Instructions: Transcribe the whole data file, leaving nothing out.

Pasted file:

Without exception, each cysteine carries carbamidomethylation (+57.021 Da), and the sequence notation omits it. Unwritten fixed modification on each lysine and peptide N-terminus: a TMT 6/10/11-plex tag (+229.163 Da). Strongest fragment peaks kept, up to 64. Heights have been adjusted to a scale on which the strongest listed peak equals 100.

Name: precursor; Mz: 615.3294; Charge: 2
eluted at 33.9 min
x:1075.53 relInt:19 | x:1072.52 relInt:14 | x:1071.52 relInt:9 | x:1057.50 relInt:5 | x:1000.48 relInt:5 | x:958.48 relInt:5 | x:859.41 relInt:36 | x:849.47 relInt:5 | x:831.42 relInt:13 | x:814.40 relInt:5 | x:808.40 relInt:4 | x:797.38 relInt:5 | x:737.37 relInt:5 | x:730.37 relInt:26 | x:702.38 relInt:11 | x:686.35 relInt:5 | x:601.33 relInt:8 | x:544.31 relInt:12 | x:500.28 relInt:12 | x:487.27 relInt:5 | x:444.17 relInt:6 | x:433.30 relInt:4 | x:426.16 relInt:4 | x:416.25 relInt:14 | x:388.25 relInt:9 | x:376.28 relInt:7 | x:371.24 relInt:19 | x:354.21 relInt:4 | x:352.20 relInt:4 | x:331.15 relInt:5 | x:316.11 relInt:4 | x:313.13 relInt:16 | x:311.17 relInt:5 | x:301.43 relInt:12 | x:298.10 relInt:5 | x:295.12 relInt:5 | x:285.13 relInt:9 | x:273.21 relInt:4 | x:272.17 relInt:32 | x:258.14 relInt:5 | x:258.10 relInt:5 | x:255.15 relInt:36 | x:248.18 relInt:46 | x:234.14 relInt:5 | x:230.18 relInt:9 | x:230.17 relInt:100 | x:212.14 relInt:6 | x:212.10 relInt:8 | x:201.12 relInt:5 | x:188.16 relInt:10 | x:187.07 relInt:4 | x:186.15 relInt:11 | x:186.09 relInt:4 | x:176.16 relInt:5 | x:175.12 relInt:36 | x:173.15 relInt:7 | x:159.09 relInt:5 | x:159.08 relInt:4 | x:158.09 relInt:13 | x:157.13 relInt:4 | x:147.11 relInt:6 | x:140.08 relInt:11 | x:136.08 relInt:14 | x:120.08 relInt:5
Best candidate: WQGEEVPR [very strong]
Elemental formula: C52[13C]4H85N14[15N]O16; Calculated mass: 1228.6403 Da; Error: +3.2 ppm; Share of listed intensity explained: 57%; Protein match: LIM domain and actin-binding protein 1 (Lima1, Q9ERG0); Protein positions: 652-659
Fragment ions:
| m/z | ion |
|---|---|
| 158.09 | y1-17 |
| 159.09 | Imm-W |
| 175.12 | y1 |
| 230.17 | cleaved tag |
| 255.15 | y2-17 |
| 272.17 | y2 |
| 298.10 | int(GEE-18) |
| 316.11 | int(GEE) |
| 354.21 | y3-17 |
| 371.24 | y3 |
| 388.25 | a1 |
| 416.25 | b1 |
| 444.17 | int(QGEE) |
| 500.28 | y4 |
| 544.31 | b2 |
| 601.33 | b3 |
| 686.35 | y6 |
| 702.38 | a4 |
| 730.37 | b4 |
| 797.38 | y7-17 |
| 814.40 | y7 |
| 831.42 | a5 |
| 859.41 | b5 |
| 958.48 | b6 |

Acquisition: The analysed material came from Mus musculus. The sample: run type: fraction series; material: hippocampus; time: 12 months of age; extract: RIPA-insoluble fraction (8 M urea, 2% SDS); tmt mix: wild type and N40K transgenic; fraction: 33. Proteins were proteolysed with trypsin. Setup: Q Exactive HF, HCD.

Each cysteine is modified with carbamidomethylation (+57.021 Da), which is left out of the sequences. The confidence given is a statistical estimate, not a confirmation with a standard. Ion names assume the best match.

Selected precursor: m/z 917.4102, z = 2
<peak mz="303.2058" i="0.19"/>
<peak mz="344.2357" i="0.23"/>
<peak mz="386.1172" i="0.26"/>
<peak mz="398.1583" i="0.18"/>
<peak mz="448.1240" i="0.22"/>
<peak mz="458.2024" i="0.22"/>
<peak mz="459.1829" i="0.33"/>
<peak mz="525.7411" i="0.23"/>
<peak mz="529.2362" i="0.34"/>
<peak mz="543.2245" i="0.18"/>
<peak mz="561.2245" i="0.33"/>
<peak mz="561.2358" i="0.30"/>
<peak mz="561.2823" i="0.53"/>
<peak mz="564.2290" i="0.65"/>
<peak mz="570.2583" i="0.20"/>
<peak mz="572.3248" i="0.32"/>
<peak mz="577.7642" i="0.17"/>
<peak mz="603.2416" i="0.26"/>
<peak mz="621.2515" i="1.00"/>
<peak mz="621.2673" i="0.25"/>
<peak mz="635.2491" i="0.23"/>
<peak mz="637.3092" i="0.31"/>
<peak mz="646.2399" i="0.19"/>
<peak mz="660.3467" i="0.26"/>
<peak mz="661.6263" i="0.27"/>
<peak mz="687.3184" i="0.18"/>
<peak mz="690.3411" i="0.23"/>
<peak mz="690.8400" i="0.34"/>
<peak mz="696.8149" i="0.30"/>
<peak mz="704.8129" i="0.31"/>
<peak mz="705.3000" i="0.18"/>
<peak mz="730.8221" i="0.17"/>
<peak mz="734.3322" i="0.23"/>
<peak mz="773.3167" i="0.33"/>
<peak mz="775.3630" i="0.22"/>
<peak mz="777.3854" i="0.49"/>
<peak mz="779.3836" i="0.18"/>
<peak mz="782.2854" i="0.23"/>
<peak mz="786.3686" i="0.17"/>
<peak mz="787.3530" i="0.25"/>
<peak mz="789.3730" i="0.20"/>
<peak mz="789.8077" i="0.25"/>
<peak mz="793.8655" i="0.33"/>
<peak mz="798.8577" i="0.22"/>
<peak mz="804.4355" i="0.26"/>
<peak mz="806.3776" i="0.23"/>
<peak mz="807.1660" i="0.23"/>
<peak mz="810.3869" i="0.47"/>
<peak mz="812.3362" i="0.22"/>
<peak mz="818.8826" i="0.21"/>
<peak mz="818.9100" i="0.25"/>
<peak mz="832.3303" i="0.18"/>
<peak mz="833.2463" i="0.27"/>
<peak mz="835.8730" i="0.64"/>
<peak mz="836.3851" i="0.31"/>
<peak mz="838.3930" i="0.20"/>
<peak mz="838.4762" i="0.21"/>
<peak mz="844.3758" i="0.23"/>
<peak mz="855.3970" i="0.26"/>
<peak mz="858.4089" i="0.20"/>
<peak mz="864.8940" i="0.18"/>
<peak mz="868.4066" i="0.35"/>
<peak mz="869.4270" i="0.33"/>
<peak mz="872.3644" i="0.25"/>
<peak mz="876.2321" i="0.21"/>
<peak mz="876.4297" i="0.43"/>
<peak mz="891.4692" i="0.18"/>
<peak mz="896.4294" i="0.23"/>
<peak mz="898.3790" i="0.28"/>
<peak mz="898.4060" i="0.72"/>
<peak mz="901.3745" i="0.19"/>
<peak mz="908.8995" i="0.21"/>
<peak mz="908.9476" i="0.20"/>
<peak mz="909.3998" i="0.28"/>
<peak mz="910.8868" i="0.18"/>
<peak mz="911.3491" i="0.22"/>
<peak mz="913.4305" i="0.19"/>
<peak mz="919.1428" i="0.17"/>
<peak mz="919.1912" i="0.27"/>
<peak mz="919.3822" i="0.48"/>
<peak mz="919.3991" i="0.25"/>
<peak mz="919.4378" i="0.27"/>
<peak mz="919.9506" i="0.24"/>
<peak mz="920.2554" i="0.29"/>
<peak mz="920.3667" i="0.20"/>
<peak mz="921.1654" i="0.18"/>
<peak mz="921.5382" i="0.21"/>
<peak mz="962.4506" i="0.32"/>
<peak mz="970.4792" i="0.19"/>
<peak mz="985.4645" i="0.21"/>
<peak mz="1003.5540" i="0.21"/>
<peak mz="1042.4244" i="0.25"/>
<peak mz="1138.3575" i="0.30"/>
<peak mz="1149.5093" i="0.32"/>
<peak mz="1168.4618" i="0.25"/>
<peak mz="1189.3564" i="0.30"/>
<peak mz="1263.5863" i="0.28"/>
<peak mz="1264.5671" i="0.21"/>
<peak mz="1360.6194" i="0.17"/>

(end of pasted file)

Without exception, each cysteine carries carbamidomethylation (+57.021 Da), and the sequence notation omits it. Unwritten fixed modification on each lysine and peptide N-terminus: a TMT 6/10/11-plex tag (+229.163 Da). Strongest fragment peaks kept, up to 64. Heights have been adjusted to a scale on which the strongest listed peak equals 100.

Name: precursor; Mz: 615.3294; Charge: 2
eluted at 33.9 min
x:1075.53 relInt:19 | x:1072.52 relInt:14 | x:1071.52 relInt:9 | x:1057.50 relInt:5 | x:1000.48 relInt:5 | x:958.48 relInt:5 | x:859.41 relInt:36 | x:849.47 relInt:5 | x:831.42 relInt:13 | x:814.40 relInt:5 | x:808.40 relInt:4 | x:797.38 relInt:5 | x:737.37 relInt:5 | x:730.37 relInt:26 | x:702.38 relInt:11 | x:686.35 relInt:5 | x:601.33 relInt:8 | x:544.31 relInt:12 | x:500.28 relInt:12 | x:487.27 relInt:5 | x:444.17 relInt:6 | x:433.30 relInt:4 | x:426.16 relInt:4 | x:416.25 relInt:14 | x:388.25 relInt:9 | x:376.28 relInt:7 | x:371.24 relInt:19 | x:354.21 relInt:4 | x:352.20 relInt:4 | x:331.15 relInt:5 | x:316.11 relInt:4 | x:313.13 relInt:16 | x:311.17 relInt:5 | x:301.43 relInt:12 | x:298.10 relInt:5 | x:295.12 relInt:5 | x:285.13 relInt:9 | x:273.21 relInt:4 | x:272.17 relInt:32 | x:258.14 relInt:5 | x:258.10 relInt:5 | x:255.15 relInt:36 | x:248.18 relInt:46 | x:234.14 relInt:5 | x:230.18 relInt:9 | x:230.17 relInt:100 | x:212.14 relInt:6 | x:212.10 relInt:8 | x:201.12 relInt:5 | x:188.16 relInt:10 | x:187.07 relInt:4 | x:186.15 relInt:11 | x:186.09 relInt:4 | x:176.16 relInt:5 | x:175.12 relInt:36 | x:173.15 relInt:7 | x:159.09 relInt:5 | x:159.08 relInt:4 | x:158.09 relInt:13 | x:157.13 relInt:4 | x:147.11 relInt:6 | x:140.08 relInt:11 | x:136.08 relInt:14 | x:120.08 relInt:5
Best candidate: WQGEEVPR [very strong]
Elemental formula: C52[13C]4H85N14[15N]O16; Calculated mass: 1228.6403 Da; Error: +3.2 ppm; Share of listed intensity explained: 57%; Protein match: LIM domain and actin-binding protein 1 (Lima1, Q9ERG0); Protein positions: 652-659
Fragment ions:
| m/z | ion |
|---|---|
| 158.09 | y1-17 |
| 159.09 | Imm-W |
| 175.12 | y1 |
| 230.17 | cleaved tag |
| 255.15 | y2-17 |
| 272.17 | y2 |
| 298.10 | int(GEE-18) |
| 316.11 | int(GEE) |
| 354.21 | y3-17 |
| 371.24 | y3 |
| 388.25 | a1 |
| 416.25 | b1 |
| 444.17 | int(QGEE) |
| 500.28 | y4 |
| 544.31 | b2 |
| 601.33 | b3 |
| 686.35 | y6 |
| 702.38 | a4 |
| 730.37 | b4 |
| 797.38 | y7-17 |
| 814.40 | y7 |
| 831.42 | a5 |
| 859.41 | b5 |
| 958.48 | b6 |

Acquisition: The analysed material came from Mus musculus. The sample: run type: fraction series; material: hippocampus; time: 12 months of age; extract: RIPA-insoluble fraction (8 M urea, 2% SDS); tmt mix: wild type and N40K transgenic; fraction: 33. Proteins were proteolysed with trypsin. Setup: Q Exactive HF, HCD.

Each cysteine is modified with carbamidomethylation (+57.021 Da), which is left out of the sequences. The confidence given is a statistical estimate, not a confirmation with a standard. Ion names assume the best match.

Selected precursor: m/z 917.4102, z = 2
<peak mz="303.2058" i="0.19"/>
<peak mz="344.2357" i="0.23"/>
<peak mz="386.1172" i="0.26"/>
<peak mz="398.1583" i="0.18"/>
<peak mz="448.1240" i="0.22"/>
<peak mz="458.2024" i="0.22"/>
<peak mz="459.1829" i="0.33"/>
<peak mz="525.7411" i="0.23"/>
<peak mz="529.2362" i="0.34"/>
<peak mz="543.2245" i="0.18"/>
<peak mz="561.2245" i="0.33"/>
<peak mz="561.2358" i="0.30"/>
<peak mz="561.2823" i="0.53"/>
<peak mz="564.2290" i="0.65"/>
<peak mz="570.2583" i="0.20"/>
<peak mz="572.3248" i="0.32"/>
<peak mz="577.7642" i="0.17"/>
<peak mz="603.2416" i="0.26"/>
<peak mz="621.2515" i="1.00"/>
<peak mz="621.2673" i="0.25"/>
<peak mz="635.2491" i="0.23"/>
<peak mz="637.3092" i="0.31"/>
<peak mz="646.2399" i="0.19"/>
<peak mz="660.3467" i="0.26"/>
<peak mz="661.6263" i="0.27"/>
<peak mz="687.3184" i="0.18"/>
<peak mz="690.3411" i="0.23"/>
<peak mz="690.8400" i="0.34"/>
<peak mz="696.8149" i="0.30"/>
<peak mz="704.8129" i="0.31"/>
<peak mz="705.3000" i="0.18"/>
<peak mz="730.8221" i="0.17"/>
<peak mz="734.3322" i="0.23"/>
<peak mz="773.3167" i="0.33"/>
<peak mz="775.3630" i="0.22"/>
<peak mz="777.3854" i="0.49"/>
<peak mz="779.3836" i="0.18"/>
<peak mz="782.2854" i="0.23"/>
<peak mz="786.3686" i="0.17"/>
<peak mz="787.3530" i="0.25"/>
<peak mz="789.3730" i="0.20"/>
<peak mz="789.8077" i="0.25"/>
<peak mz="793.8655" i="0.33"/>
<peak mz="798.8577" i="0.22"/>
<peak mz="804.4355" i="0.26"/>
<peak mz="806.3776" i="0.23"/>
<peak mz="807.1660" i="0.23"/>
<peak mz="810.3869" i="0.47"/>
<peak mz="812.3362" i="0.22"/>
<peak mz="818.8826" i="0.21"/>
<peak mz="818.9100" i="0.25"/>
<peak mz="832.3303" i="0.18"/>
<peak mz="833.2463" i="0.27"/>
<peak mz="835.8730" i="0.64"/>
<peak mz="836.3851" i="0.31"/>
<peak mz="838.3930" i="0.20"/>
<peak mz="838.4762" i="0.21"/>
<peak mz="844.3758" i="0.23"/>
<peak mz="855.3970" i="0.26"/>
<peak mz="858.4089" i="0.20"/>
<peak mz="864.8940" i="0.18"/>
<peak mz="868.4066" i="0.35"/>
<peak mz="869.4270" i="0.33"/>
<peak mz="872.3644" i="0.25"/>
<peak mz="876.2321" i="0.21"/>
<peak mz="876.4297" i="0.43"/>
<peak mz="891.4692" i="0.18"/>
<peak mz="896.4294" i="0.23"/>
<peak mz="898.3790" i="0.28"/>
<peak mz="898.4060" i="0.72"/>
<peak mz="901.3745" i="0.19"/>
<peak mz="908.8995" i="0.21"/>
<peak mz="908.9476" i="0.20"/>
<peak mz="909.3998" i="0.28"/>
<peak mz="910.8868" i="0.18"/>
<peak mz="911.3491" i="0.22"/>
<peak mz="913.4305" i="0.19"/>
<peak mz="919.1428" i="0.17"/>
<peak mz="919.1912" i="0.27"/>
<peak mz="919.3822" i="0.48"/>
<peak mz="919.3991" i="0.25"/>
<peak mz="919.4378" i="0.27"/>
<peak mz="919.9506" i="0.24"/>
<peak mz="920.2554" i="0.29"/>
<peak mz="920.3667" i="0.20"/>
<peak mz="921.1654" i="0.18"/>
<peak mz="921.5382" i="0.21"/>
<peak mz="962.4506" i="0.32"/>
<peak mz="970.4792" i="0.19"/>
<peak mz="985.4645" i="0.21"/>
<peak mz="1003.5540" i="0.21"/>
<peak mz="1042.4244" i="0.25"/>
<peak mz="1138.3575" i="0.30"/>
<peak mz="1149.5093" i="0.32"/>
<peak mz="1168.4618" i="0.25"/>
<peak mz="1189.3564" i="0.30"/>
<peak mz="1263.5863" i="0.28"/>
<peak mz="1264.5671" i="0.21"/>
<peak mz="1360.6194" i="0.17"/>